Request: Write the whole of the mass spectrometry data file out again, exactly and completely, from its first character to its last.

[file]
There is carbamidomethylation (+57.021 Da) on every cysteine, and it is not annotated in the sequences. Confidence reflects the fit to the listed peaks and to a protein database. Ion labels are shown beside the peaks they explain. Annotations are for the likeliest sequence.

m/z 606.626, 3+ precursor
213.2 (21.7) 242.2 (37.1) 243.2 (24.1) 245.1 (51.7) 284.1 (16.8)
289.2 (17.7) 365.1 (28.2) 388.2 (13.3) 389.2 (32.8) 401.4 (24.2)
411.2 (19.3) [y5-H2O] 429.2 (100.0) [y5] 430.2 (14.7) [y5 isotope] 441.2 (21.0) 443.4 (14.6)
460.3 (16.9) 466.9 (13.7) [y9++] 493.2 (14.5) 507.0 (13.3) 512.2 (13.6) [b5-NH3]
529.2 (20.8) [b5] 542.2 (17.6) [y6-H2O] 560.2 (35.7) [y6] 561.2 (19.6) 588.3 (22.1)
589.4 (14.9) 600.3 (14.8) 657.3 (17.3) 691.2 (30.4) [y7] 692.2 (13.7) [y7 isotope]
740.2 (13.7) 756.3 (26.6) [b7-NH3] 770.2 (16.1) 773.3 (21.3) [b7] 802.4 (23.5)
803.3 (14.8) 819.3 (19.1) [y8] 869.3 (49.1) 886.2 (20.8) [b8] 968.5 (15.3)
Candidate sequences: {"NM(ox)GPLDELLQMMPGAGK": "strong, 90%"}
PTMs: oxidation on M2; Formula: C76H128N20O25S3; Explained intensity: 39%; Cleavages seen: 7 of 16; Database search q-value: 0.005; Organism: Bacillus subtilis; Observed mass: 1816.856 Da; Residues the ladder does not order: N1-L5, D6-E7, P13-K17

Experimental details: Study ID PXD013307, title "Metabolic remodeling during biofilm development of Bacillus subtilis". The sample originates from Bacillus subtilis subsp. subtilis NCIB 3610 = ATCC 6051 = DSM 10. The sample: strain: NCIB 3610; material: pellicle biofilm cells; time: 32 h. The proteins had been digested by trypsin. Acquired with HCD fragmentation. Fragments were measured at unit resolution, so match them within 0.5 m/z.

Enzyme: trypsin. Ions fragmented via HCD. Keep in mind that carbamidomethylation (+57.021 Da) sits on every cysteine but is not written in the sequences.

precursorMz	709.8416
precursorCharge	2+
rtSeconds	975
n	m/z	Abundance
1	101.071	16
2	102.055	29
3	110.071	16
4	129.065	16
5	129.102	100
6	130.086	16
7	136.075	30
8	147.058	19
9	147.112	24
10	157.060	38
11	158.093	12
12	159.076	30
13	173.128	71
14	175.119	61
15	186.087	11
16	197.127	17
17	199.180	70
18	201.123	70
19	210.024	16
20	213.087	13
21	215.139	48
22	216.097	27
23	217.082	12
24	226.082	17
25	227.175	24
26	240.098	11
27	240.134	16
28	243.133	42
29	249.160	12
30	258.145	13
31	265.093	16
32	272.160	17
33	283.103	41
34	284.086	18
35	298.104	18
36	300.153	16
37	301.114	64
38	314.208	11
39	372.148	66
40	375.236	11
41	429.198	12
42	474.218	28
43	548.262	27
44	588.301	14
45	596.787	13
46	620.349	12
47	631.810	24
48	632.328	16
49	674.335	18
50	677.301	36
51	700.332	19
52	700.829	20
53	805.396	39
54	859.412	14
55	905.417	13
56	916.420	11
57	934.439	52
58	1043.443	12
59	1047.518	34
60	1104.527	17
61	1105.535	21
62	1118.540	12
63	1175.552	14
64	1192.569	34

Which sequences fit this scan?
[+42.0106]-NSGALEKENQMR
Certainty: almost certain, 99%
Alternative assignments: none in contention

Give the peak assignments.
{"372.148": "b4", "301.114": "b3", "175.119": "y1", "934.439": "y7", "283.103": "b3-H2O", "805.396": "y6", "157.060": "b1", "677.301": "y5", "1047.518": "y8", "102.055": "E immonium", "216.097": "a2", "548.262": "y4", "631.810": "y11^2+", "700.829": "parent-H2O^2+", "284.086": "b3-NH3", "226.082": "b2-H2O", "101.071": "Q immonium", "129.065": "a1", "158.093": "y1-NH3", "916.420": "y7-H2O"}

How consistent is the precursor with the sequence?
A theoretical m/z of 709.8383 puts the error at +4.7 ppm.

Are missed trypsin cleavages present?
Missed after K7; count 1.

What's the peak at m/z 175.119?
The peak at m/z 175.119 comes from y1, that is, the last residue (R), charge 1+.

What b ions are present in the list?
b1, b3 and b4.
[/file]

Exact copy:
There is carbamidomethylation (+57.021 Da) on every cysteine, and it is not annotated in the sequences. Confidence reflects the fit to the listed peaks and to a protein database. Ion labels are shown beside the peaks they explain. Annotations are for the likeliest sequence.

m/z 606.626, 3+ precursor
213.2 (21.7) 242.2 (37.1) 243.2 (24.1) 245.1 (51.7) 284.1 (16.8)
289.2 (17.7) 365.1 (28.2) 388.2 (13.3) 389.2 (32.8) 401.4 (24.2)
411.2 (19.3) [y5-H2O] 429.2 (100.0) [y5] 430.2 (14.7) [y5 isotope] 441.2 (21.0) 443.4 (14.6)
460.3 (16.9) 466.9 (13.7) [y9++] 493.2 (14.5) 507.0 (13.3) 512.2 (13.6) [b5-NH3]
529.2 (20.8) [b5] 542.2 (17.6) [y6-H2O] 560.2 (35.7) [y6] 561.2 (19.6) 588.3 (22.1)
589.4 (14.9) 600.3 (14.8) 657.3 (17.3) 691.2 (30.4) [y7] 692.2 (13.7) [y7 isotope]
740.2 (13.7) 756.3 (26.6) [b7-NH3] 770.2 (16.1) 773.3 (21.3) [b7] 802.4 (23.5)
803.3 (14.8) 819.3 (19.1) [y8] 869.3 (49.1) 886.2 (20.8) [b8] 968.5 (15.3)
Candidate sequences: {"NM(ox)GPLDELLQMMPGAGK": "strong, 90%"}
PTMs: oxidation on M2; Formula: C76H128N20O25S3; Explained intensity: 39%; Cleavages seen: 7 of 16; Database search q-value: 0.005; Organism: Bacillus subtilis; Observed mass: 1816.856 Da; Residues the ladder does not order: N1-L5, D6-E7, P13-K17

Experimental details: Study ID PXD013307, title "Metabolic remodeling during biofilm development of Bacillus subtilis". The sample originates from Bacillus subtilis subsp. subtilis NCIB 3610 = ATCC 6051 = DSM 10. The sample: strain: NCIB 3610; material: pellicle biofilm cells; time: 32 h. The proteins had been digested by trypsin. Acquired with HCD fragmentation. Fragments were measured at unit resolution, so match them within 0.5 m/z.

Enzyme: trypsin. Ions fragmented via HCD. Keep in mind that carbamidomethylation (+57.021 Da) sits on every cysteine but is not written in the sequences.

precursorMz	709.8416
precursorCharge	2+
rtSeconds	975
n	m/z	Abundance
1	101.071	16
2	102.055	29
3	110.071	16
4	129.065	16
5	129.102	100
6	130.086	16
7	136.075	30
8	147.058	19
9	147.112	24
10	157.060	38
11	158.093	12
12	159.076	30
13	173.128	71
14	175.119	61
15	186.087	11
16	197.127	17
17	199.180	70
18	201.123	70
19	210.024	16
20	213.087	13
21	215.139	48
22	216.097	27
23	217.082	12
24	226.082	17
25	227.175	24
26	240.098	11
27	240.134	16
28	243.133	42
29	249.160	12
30	258.145	13
31	265.093	16
32	272.160	17
33	283.103	41
34	284.086	18
35	298.104	18
36	300.153	16
37	301.114	64
38	314.208	11
39	372.148	66
40	375.236	11
41	429.198	12
42	474.218	28
43	548.262	27
44	588.301	14
45	596.787	13
46	620.349	12
47	631.810	24
48	632.328	16
49	674.335	18
50	677.301	36
51	700.332	19
52	700.829	20
53	805.396	39
54	859.412	14
55	905.417	13
56	916.420	11
57	934.439	52
58	1043.443	12
59	1047.518	34
60	1104.527	17
61	1105.535	21
62	1118.540	12
63	1175.552	14
64	1192.569	34

Which sequences fit this scan?
[+42.0106]-NSGALEKENQMR
Certainty: almost certain, 99%
Alternative assignments: none in contention

Give the peak assignments.
{"372.148": "b4", "301.114": "b3", "175.119": "y1", "934.439": "y7", "283.103": "b3-H2O", "805.396": "y6", "157.060": "b1", "677.301": "y5", "1047.518": "y8", "102.055": "E immonium", "216.097": "a2", "548.262": "y4", "631.810": "y11^2+", "700.829": "parent-H2O^2+", "284.086": "b3-NH3", "226.082": "b2-H2O", "101.071": "Q immonium", "129.065": "a1", "158.093": "y1-NH3", "916.420": "y7-H2O"}

How consistent is the precursor with the sequence?
A theoretical m/z of 709.8383 puts the error at +4.7 ppm.

Are missed trypsin cleavages present?
Missed after K7; count 1.

What's the peak at m/z 175.119?
The peak at m/z 175.119 comes from y1, that is, the last residue (R), charge 1+.

What b ions are present in the list?
b1, b3 and b4.